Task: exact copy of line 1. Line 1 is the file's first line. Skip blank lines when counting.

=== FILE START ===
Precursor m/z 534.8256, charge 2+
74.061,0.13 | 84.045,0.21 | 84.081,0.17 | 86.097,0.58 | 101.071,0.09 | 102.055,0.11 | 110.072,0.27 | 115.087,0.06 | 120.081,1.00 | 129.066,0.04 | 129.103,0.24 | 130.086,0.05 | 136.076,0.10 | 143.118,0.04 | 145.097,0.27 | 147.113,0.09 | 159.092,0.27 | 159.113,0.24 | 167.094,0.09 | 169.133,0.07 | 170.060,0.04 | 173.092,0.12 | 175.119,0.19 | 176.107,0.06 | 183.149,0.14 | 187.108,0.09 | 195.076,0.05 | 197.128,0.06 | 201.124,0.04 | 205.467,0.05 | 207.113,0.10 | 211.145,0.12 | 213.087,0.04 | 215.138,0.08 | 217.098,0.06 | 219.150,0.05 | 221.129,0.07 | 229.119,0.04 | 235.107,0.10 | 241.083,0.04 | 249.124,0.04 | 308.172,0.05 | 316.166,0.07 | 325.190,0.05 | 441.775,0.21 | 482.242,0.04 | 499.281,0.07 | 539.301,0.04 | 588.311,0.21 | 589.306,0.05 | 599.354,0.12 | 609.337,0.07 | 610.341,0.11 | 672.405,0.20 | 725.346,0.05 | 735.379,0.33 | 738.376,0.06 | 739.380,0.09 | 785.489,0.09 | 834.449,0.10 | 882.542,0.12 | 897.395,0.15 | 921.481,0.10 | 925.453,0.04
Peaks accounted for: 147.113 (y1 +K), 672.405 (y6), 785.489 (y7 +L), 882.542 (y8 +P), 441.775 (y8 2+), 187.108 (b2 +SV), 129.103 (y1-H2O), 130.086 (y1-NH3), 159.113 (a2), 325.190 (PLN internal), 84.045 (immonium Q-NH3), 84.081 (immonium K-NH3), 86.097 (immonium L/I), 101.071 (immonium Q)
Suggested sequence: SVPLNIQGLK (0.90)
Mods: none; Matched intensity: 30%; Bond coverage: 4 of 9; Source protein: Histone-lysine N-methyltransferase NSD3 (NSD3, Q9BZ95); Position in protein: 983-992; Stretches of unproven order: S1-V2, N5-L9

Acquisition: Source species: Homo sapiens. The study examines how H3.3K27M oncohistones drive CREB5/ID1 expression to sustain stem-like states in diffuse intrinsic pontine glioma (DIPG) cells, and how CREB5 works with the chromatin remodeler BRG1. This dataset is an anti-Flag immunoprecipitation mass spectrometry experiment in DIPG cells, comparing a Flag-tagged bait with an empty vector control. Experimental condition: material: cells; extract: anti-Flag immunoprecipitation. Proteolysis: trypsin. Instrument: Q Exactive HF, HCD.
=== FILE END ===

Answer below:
Precursor m/z 534.8256, charge 2+